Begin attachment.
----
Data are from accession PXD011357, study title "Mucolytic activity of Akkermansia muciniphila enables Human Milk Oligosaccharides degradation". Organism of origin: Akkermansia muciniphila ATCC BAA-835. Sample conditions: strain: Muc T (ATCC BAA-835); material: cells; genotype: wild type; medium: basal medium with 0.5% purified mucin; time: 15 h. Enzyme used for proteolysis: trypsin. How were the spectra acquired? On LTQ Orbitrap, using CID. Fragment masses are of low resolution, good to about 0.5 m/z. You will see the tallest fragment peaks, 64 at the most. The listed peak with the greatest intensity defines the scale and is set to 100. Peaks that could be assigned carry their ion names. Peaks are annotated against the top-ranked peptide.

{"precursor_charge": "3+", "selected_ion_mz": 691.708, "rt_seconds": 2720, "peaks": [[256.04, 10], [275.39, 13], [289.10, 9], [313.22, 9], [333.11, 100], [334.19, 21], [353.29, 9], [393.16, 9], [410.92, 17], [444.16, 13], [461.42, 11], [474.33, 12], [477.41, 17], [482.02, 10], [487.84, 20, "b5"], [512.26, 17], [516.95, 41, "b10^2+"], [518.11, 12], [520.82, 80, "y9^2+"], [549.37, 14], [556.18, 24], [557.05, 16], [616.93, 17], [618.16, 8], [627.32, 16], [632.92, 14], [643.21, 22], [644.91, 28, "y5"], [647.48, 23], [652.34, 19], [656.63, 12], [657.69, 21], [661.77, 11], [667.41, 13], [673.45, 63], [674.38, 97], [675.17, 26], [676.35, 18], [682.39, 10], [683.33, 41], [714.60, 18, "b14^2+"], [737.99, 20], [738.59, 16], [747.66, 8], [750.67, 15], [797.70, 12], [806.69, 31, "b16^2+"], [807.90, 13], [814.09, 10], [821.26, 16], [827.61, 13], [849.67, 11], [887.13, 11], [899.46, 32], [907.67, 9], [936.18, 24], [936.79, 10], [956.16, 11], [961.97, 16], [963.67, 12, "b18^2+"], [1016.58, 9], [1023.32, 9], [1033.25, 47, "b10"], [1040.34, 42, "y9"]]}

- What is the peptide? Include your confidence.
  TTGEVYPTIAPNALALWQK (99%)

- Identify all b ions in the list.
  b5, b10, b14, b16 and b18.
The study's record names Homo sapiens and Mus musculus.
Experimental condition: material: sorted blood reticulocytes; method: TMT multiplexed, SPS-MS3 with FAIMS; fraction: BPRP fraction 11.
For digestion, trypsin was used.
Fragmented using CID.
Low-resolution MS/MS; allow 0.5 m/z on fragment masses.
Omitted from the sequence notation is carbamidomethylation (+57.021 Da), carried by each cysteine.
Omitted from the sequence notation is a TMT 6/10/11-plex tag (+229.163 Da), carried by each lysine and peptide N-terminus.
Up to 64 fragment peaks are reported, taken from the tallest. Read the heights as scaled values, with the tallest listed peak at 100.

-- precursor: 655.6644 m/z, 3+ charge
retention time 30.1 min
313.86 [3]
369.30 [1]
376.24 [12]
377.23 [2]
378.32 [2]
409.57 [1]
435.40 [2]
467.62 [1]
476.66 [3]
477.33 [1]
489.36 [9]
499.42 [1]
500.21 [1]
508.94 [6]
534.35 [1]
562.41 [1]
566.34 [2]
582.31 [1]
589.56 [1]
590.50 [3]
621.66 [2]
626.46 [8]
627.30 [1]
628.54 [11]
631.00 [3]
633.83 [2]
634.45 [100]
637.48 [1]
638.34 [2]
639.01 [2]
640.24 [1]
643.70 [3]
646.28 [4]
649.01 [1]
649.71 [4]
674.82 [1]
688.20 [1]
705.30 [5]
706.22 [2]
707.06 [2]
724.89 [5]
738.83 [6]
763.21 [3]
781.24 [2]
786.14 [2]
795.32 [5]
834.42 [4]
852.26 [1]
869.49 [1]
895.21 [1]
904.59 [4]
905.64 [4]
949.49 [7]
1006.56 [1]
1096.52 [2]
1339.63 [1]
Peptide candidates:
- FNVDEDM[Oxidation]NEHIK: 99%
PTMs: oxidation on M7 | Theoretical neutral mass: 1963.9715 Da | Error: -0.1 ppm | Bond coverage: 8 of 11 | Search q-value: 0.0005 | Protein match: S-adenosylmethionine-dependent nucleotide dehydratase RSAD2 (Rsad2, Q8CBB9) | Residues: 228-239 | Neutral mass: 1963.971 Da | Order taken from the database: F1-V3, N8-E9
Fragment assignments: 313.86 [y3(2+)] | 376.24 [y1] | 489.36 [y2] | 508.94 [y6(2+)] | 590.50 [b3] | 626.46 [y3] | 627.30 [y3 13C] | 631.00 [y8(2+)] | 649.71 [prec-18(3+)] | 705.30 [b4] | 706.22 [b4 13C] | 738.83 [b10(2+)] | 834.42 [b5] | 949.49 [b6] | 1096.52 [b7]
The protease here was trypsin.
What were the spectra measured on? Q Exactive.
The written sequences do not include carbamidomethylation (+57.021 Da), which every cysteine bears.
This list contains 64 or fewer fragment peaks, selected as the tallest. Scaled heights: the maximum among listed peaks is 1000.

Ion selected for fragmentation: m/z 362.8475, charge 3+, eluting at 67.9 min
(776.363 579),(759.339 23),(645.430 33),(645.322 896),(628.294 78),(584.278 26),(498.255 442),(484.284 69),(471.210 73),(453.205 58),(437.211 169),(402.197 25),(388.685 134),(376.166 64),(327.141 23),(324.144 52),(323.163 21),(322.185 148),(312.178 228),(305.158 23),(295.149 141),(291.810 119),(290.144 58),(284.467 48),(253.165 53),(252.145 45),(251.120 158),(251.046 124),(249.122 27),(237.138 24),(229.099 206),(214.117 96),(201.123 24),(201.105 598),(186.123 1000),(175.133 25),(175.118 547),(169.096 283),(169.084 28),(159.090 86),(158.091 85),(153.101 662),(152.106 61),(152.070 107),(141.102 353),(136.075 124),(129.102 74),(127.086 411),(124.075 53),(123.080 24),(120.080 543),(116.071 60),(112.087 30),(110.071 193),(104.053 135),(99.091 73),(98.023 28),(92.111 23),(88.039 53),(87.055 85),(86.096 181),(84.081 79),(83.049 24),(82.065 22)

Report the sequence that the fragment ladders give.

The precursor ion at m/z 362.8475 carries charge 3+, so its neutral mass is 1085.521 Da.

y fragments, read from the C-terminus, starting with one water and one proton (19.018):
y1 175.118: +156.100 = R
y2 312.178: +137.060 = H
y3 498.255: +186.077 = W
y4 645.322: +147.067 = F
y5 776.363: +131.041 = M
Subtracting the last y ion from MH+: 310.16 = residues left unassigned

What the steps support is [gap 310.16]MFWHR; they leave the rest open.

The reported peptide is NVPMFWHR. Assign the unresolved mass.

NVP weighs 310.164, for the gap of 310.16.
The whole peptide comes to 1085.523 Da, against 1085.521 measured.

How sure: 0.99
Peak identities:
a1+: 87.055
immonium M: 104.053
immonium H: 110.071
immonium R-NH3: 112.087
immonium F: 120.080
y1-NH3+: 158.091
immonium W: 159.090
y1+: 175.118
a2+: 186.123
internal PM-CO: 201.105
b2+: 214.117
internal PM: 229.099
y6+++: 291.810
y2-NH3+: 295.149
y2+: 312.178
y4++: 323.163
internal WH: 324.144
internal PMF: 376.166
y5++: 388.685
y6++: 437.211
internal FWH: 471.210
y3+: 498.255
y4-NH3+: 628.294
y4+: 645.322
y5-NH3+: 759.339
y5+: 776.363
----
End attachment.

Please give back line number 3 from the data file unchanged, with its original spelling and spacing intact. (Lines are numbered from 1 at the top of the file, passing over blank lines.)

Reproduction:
- What is the peptide? Include your confidence.